You might have done experiments with well-labeled acids and bases in school, but have you ever wondered whether a certain food or chemical around the house is an acid or a base? You can find out using a red cabbage to make an indicator solution.
When two or more ingredients are entirely dissolved in one another, you have a solution. For example, mixing salt with water creates a clear solution, even though the salt is there and the solution tastes salty. When mixed with water, whether a chemical "donates" a charged particle (called an ion) to the solution—in this case, a hydrogen ion—or "accepts" one from it determines whether it's an acidic or basic solution. An indicator changes color when exposed to such a mixture, depending on whether the solution is acidic or basic.
Acids are solutions that lose hydrogen ions and usually taste sour. Some very common household solutions are acids, such as citrus fruit juices and household vinegar. Bases are solutions that pull hydrogen ions out of solution and onto themselves, "accepting" them, and usually feel slippery. Bases have many practical uses. For example, "antacids" like TUMS are used to reduce the acidity in your stomach. Other bases make useful household cleaning products.
To tell if something is an acid or a base, you can use a chemical called an indicator. An indicator changes color when it encounters an acid or base. There are many different types of indicators, some that are liquids and others that are concentrated on little strips of "litmus" paper. Indicators can be extracted from many different sources, including the pigment of many plants. For example, red cabbages contain an indicator pigment molecule called flavin, which is a type of molecule called an anthocyanin. Very acidic solutions will turn an anthocyanin red whereas neutral solutions will make it purplish and basic solutions will turn it greenish-yellow. Consequently, the color an anthocyanin solution turns can be used to determine a solution's pH—a measure of how basic or acidic a solution is.
• A small red cabbage
• Pot of boiling water
• Two large bowls or pots
• Tablespoon measurer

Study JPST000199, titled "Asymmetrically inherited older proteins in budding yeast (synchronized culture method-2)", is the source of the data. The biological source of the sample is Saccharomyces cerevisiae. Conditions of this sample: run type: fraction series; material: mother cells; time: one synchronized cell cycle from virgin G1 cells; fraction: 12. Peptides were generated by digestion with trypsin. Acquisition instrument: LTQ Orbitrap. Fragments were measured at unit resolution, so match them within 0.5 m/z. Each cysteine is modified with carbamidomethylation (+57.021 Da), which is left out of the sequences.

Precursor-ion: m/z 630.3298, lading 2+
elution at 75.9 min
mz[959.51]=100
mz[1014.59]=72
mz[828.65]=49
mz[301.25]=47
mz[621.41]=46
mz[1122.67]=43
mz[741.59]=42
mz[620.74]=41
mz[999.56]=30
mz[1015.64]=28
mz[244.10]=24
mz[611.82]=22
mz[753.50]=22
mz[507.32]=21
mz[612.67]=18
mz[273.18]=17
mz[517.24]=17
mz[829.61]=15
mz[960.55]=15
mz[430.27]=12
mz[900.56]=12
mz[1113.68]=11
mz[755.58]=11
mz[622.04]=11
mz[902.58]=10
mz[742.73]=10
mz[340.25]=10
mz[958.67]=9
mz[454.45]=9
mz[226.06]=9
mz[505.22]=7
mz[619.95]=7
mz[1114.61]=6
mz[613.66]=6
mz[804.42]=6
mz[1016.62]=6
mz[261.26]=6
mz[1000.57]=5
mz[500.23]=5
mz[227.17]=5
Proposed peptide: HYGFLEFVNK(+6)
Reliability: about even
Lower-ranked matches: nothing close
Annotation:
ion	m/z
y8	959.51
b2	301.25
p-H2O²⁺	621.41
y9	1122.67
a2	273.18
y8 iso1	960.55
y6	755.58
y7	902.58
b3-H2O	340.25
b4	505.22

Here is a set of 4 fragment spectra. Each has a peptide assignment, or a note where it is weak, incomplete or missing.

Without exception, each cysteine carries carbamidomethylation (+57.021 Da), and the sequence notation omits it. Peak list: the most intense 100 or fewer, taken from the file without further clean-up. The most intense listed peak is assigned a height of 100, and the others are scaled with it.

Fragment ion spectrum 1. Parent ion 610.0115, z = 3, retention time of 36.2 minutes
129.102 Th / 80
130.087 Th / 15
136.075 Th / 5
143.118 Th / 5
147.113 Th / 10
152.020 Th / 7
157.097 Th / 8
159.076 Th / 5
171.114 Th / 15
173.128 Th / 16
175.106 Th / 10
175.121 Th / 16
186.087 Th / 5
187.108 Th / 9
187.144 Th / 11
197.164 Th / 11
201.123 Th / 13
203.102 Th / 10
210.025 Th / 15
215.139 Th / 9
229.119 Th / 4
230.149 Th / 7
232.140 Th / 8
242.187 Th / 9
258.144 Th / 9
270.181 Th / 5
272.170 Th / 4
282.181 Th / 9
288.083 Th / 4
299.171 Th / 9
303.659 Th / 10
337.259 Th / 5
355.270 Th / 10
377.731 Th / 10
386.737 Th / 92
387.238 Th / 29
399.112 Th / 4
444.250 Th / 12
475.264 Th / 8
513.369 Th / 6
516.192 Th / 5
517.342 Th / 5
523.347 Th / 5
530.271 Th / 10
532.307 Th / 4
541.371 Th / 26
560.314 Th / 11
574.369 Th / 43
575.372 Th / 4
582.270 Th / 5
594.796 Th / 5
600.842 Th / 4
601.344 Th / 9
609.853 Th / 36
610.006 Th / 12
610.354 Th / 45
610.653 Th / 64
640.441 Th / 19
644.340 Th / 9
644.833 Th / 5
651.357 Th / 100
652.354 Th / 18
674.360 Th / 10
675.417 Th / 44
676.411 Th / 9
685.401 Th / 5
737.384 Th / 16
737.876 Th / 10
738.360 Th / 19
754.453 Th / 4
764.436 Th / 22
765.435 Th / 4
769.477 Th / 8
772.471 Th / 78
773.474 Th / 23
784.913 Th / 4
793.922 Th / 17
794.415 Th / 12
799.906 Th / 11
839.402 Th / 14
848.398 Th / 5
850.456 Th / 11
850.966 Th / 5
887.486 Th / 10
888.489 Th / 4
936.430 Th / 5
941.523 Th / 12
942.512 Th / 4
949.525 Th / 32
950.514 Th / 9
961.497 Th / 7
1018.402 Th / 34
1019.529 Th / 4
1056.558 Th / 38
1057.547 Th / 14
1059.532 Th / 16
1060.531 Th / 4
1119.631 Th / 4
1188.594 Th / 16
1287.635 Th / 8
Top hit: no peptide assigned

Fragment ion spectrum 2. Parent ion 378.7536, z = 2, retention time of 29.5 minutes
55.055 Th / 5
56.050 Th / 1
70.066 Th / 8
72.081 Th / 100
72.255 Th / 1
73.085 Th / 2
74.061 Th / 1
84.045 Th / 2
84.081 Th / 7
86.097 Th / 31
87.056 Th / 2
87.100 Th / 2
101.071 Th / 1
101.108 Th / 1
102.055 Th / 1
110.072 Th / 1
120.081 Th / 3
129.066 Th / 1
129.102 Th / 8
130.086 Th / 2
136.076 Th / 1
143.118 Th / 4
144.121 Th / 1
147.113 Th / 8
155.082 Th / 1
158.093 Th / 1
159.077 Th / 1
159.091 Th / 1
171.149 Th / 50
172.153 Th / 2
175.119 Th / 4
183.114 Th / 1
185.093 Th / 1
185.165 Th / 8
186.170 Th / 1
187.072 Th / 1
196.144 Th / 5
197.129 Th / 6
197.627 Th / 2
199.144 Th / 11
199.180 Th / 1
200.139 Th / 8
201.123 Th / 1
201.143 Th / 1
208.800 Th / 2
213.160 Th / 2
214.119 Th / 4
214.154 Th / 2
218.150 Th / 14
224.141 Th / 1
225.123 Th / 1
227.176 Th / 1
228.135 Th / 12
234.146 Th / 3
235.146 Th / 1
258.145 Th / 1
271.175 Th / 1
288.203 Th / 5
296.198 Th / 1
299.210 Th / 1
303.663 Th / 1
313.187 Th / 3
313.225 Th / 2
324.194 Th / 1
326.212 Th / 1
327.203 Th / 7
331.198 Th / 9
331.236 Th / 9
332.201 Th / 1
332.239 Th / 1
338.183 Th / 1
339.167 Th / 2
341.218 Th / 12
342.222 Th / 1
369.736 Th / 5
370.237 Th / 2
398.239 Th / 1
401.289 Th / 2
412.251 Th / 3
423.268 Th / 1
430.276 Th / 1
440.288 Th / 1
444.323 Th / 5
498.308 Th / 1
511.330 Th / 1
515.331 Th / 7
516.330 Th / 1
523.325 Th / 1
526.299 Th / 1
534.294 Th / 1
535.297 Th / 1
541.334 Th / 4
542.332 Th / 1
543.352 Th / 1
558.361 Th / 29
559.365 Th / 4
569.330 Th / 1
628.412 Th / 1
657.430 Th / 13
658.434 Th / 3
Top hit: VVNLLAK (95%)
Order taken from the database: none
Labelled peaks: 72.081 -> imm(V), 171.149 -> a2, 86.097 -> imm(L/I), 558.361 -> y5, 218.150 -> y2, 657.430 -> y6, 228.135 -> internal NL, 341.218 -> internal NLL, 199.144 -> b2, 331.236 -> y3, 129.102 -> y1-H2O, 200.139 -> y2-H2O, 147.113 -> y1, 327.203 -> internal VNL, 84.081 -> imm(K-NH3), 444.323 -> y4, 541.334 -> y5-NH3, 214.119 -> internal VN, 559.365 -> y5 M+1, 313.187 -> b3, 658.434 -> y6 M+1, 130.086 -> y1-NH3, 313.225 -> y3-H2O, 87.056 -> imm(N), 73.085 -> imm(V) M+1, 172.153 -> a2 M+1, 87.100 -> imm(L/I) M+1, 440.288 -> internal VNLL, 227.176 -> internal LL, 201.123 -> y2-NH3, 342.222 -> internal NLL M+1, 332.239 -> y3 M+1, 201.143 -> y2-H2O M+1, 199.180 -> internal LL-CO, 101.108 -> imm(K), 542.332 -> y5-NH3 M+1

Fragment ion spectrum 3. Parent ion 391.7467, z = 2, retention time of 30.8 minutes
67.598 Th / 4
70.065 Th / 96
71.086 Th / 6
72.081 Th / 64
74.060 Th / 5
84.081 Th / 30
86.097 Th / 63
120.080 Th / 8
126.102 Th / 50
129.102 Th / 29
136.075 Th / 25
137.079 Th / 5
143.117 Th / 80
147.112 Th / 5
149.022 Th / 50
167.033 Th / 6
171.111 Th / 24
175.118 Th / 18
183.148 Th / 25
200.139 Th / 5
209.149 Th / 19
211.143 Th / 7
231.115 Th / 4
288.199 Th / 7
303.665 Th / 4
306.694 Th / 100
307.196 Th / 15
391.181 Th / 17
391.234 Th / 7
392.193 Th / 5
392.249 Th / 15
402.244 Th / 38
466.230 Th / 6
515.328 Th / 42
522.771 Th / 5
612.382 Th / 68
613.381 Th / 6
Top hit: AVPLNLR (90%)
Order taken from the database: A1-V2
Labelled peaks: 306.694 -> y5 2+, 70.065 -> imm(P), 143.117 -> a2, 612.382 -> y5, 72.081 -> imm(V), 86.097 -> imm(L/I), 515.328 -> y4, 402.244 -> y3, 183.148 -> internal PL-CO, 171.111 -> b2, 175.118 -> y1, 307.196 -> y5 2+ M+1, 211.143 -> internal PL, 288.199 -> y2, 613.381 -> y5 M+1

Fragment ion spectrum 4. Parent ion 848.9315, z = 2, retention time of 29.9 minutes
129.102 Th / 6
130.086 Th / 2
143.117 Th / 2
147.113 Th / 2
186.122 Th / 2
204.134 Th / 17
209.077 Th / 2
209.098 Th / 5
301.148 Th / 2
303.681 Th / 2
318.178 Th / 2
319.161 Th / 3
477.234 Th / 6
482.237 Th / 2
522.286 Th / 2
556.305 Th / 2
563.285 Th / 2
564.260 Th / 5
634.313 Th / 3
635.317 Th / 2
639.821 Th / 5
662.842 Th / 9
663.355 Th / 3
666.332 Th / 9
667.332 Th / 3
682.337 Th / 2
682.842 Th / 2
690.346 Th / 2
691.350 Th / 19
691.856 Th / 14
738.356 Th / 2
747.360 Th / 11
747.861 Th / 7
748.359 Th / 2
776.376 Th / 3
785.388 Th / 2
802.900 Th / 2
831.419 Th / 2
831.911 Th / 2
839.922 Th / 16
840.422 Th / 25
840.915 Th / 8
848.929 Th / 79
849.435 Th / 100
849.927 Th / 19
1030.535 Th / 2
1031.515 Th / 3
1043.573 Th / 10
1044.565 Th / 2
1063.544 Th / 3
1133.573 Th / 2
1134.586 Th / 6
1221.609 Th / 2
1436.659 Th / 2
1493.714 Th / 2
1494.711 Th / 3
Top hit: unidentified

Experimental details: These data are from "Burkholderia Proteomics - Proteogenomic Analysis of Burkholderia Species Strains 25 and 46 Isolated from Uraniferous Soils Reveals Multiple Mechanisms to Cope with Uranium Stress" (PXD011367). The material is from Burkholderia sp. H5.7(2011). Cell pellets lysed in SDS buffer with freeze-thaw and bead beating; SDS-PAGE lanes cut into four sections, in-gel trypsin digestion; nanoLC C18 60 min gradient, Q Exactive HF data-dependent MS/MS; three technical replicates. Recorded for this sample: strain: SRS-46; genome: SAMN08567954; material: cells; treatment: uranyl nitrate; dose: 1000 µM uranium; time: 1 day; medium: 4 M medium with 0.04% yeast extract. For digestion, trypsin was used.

• Large spoon (optional)
• Three or more small, white paper cups (small, white paper drinking glasses or dishes will also work)
• Goggles or other protective eyewear
• Lemon or lime juice
• Bleach-based cleaning product
• Other foods to test, such as clear soda pop, baking soda solution, egg whites, tomatoes, cottage cheese (optional)
• Grate a small red cabbage. If you do not want to grate the entire cabbage, grating half of a cabbage should be enough. Put the fine, pulpy grated cabbage into a large bowl or pot.
• Boil a pot of water. Use caution when handling the boiling water. Pour the boiling water into the bowl with the cabbage pulp until the water just covers the cabbage.
• Leave the cabbage mixture steeping, stirring occasionally, until the liquid is room temperature. This should take at least half an hour. The liquid will become red or purplish-red in color.
• Place a strainer over another large bowl or pot and pour the cabbage mixture through the strainer to remove the cabbage pulp. Press down on the pulp in the strainer, such as by using a large spoon, to squeeze more liquid out of the pulp.
• In the bowl, you should now have only liquid that will either be purple or blue in color. This will be your indicator solution, which you will use to test the pH of different liquids.
• Children should wear goggles or other protective eyewear and adults should supervise and use caution when handling bleach and vinegar, because they can irritate eyes and skin.
• Fill a small, white paper cup, drinking glass or white dish with one tablespoon of your cabbage-indicator solution. What is the color of your indicator solution?
• Add drops of lemon or lime juice to the indicator solution until you see the solution change in color. Gently swirl the solution and make sure the color stays the same. What color did the solution become?
• The color of the solution will change depending on its pH: Red color indicates the pH is 2; Purple indicates pH 4; Violet indicates pH 6; Blue indicates pH 8; Blue-green indicates pH 10; Greenish-yellow indicates pH 12.
• Based on its color, what is the pH of the lemon or lime juice solution?
• In another small, white paper cup, add one tablespoon of your original cabbage-indicator solution. Add drops of vinegar until you see the solution change color. What color did the vinegar solution become? What is the pH of the solution?
• In a third small, white paper cup, add one tablespoon of your original cabbage-indicator solution. Handling it with caution, add drops of the bleach cleaning product until you see the solution change color. What color did the bleach solution become, and what does this indicate about its pH?
• If you want to test the pH of other foods, again add one tablespoon of your original cabbage-indicator solution to a small, white paper cup and add drops of the food until you see the solution change color. If the food is not in liquid form, crush it or dissolve it in a small amount of water before adding it to the indicator solution. What color did the solution become, and what does this indicate about its pH?
• Extra: There are other vegetables and fruits that can be used to make pH indicators as well: red onion, apple skins, blueberries, grape skins and plums. Which different sources of pigment produce the best indicators?
• Extra: You can use an indicator solution to write secret messages. Just use full-strength lemon juice to write an invisible message on paper and let the message dry. To reveal the message, paint cabbage-indicator over the paper with a paintbrush.